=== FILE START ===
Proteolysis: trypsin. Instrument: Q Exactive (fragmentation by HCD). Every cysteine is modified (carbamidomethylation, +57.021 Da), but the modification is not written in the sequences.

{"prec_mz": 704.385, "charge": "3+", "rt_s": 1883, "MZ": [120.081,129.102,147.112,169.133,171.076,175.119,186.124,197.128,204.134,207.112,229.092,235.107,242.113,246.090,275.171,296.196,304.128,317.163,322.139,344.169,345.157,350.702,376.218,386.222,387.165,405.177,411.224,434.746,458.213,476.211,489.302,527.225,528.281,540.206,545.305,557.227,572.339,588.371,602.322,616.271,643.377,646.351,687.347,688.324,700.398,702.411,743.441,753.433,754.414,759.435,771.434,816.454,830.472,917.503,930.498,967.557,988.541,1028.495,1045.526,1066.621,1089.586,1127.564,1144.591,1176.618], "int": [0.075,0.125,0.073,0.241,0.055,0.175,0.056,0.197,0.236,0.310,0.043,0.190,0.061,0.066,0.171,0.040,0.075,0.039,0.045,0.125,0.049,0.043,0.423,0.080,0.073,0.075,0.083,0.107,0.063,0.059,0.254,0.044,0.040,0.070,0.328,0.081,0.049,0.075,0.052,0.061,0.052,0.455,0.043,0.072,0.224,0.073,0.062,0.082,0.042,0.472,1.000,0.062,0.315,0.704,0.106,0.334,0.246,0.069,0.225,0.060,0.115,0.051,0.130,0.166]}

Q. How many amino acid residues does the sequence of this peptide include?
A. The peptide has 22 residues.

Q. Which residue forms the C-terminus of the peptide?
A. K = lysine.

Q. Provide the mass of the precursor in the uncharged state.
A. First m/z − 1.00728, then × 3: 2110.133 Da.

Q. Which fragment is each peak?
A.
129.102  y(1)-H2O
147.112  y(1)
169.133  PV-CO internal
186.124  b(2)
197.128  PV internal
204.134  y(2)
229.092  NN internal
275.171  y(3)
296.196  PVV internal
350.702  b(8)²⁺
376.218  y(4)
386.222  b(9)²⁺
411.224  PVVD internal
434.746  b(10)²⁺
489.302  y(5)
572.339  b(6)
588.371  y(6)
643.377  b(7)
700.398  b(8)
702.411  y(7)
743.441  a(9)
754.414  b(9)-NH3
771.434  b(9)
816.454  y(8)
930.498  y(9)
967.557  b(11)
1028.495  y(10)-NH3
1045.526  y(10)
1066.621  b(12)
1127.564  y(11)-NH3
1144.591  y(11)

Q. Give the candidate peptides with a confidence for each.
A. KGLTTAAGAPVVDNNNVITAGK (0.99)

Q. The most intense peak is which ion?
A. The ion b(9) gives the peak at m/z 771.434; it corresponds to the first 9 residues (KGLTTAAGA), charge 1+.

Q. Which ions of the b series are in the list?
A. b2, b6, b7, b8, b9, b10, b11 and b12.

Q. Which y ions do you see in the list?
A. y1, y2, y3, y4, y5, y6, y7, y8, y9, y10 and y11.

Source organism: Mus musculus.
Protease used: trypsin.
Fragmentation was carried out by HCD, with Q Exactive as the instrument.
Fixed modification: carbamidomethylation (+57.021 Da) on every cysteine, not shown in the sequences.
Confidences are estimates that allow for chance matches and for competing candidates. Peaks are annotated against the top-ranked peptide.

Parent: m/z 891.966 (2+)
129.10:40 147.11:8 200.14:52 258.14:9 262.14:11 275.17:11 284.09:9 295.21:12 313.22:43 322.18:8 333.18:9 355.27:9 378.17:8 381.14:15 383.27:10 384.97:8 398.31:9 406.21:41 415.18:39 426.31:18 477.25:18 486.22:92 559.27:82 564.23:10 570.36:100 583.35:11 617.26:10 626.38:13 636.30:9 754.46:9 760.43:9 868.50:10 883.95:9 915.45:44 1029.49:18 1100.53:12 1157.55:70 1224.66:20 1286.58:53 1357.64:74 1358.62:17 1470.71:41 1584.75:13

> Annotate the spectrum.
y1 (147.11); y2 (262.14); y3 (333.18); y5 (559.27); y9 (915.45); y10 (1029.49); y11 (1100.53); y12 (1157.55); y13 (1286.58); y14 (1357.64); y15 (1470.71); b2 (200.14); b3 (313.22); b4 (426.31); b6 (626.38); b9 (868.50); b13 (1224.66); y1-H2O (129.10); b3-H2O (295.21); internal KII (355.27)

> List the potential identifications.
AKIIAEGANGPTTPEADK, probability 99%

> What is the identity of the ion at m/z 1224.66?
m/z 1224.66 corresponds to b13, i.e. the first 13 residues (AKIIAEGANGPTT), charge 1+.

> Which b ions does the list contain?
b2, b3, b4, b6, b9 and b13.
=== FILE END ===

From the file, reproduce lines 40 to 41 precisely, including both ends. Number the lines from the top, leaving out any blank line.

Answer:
1127.564  y(11)-NH3
1144.591  y(11)